Animal models are used to validate the vaccines before introducing them to humans. Animal models are useful in designing the vaccine, determining the route (oral or intravenous injections)/dose of vaccine administration, the safety and efficacy of the vaccine in inducing an immune response and identifying the duration of the immune response.
Once the vaccine is validated in animal models, the next phase is human testing or what is referred to as clinical trials. This usually happens in several phases. Each phase is designed to test different aspects of the vaccine including the safety, dose, and the extent of immune response. The number of people being tested will gradually increase with each phase of the clinical trials.
The primary goal of phase I is to identify the smallest dose of vaccine that can induce a strong immune response without any major side effects.
During this phase, the vaccine is tested in a small cohort of healthy volunteers without any underlying health conditions. The numbers usually are in the range of 10s or 20s. The effective route of administration of the vaccine such as oral or intravenous and the highest dose of the vaccine that can be tolerated without side effects are evaluated. While the preclinical studies in animal models give an idea of the dosage and safety of the vaccine, it is imperative to re-test those parameters in human volunteers. Phase I is not designed to determine if the vaccine is effective against the disease.
Once the safety and dose of the vaccine is determined in phase I, scientists move on to testing the efficacy of the vaccine in phase II. The phase II will give an indication of how the vaccine helps in mitigating the disease symptoms, the progression of the disease and the time of recovery.
Phase II consists of patients with the disease symptoms and a cohort of subjects without the underlying disease. The numbers in this phase are usually in hundreds and this study is conducted in a blind manner where the volunteers randomly receive either the vaccine or the placebo. With this large group of people scientists gather information about dose, safety, efficacy, and the longevity of the vaccine over a period of several months.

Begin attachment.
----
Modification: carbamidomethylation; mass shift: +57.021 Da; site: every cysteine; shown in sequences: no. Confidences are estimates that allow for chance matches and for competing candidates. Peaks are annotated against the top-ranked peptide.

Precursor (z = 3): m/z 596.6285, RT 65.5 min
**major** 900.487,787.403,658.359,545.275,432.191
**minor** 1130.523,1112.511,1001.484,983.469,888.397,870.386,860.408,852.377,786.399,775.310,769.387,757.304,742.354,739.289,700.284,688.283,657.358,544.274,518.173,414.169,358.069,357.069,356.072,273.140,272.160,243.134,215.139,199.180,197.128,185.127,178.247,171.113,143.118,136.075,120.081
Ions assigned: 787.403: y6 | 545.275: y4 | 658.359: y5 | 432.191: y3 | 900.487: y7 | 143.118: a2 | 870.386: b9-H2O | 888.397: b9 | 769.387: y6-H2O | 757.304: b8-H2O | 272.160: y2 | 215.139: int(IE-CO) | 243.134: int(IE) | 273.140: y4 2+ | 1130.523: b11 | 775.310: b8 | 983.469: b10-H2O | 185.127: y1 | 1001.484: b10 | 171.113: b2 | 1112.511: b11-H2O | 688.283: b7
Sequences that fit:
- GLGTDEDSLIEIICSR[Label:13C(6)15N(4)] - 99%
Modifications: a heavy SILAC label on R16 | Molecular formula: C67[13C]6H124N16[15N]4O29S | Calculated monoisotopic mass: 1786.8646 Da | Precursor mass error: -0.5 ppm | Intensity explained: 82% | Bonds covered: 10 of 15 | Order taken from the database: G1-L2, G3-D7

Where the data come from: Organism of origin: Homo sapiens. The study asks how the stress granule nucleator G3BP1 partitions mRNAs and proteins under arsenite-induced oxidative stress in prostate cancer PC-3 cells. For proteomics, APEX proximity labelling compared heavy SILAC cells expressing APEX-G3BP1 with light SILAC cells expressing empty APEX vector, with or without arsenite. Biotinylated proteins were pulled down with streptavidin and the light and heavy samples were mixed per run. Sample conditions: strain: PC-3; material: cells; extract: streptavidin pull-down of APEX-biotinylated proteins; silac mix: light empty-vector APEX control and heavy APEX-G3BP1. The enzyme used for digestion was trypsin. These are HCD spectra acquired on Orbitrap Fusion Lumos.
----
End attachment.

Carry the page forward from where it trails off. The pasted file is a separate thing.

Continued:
Phase III will provide information on how effective the vaccine is in mitigating the disease spread, the severity of the symptoms and the recovery/survival rate.
In phase III thousands of volunteers are tested in a double blinded manner. Both the scientists and the volunteers are not aware of who is receiving the vaccine or the placebo. This will eliminate any bias in assessing the efficacy and side effects of the vaccine. Phase III is conducted in a larger group of people who are susceptible for the disease. At the end Phase III if scientists can demonstrate the efficacy and safety of the vaccine, it will be sent to FDA (Food and Drug Administration) for approval.
FDA approval and Phase IV
The FDA and will review the results from the clinical trials and determine if there is enough evidence to establish the safety and efficacy of the vaccine. Once FDA approves the vaccine, phase IV is launched. This involves testing the vaccine in hundreds and thousands of patients over a prolonged period of time. This will help in determining the long-term safety and efficacy of the vaccine. Around this time, the manufacturing facility where the vaccine will be produced will also undergo inspection to ensure safe mass production of the vaccine. The FDA will also screen safety, efficacy and purity of each vaccine lot manufactured by the unit.
Normally the entire process will take several years, however given the current pandemic circumstances scientists and FDA are expediating the entire process to come up with a safe and efficacious vaccine in the next 9-18 months. Even with expediated approval and manufacturing process the timeline for administering the vaccine to the general population in order to limit the virus spread will take several months to years.
Battling the invisible enemy
While we are gifted with an abundance of competence to win the battle against this invisible enemy, we seldom understand how to handle the good unless the bad and ugly re-teach us the laws of survival. Our immune system is our number one tool for survival. We need to guard it, nourish it, and cherish it.
Despite the rapid spread of this disease, the severity of symptoms and the disturbing mortality rates, if we can start the battle with a well-equipped army of immune responses, we have a very good chance of winning the battle. However, the ultimate goal for humanity should not be to just survive this battle, but to learn from the battle, win the battle successfully and avoid any uninvited future invasions.
In Greek mythology there is a king called Sisyphus, who was punished for his pompous, conceited, self-aggrandizing behavior by being forced to roll a huge boulder up a steep hill only to have it roll back down every single time it reached the top. Sisyphus ended up repeating this action of moving the boulder up and down the hill for eternity. None of us want to be like Sisyphus yet if we are not cautious, humble and prudent in our actions we all will become one.
Fighting the invisible enemy albeit challenging is not entirely impossible. Scientists are working hard to erase the invisibility and restore normalcy. Meanwhile, each and every one of us can pitch in by accepting the short-term inconveniences and learn to embrace the intangible warmth engulfing our world.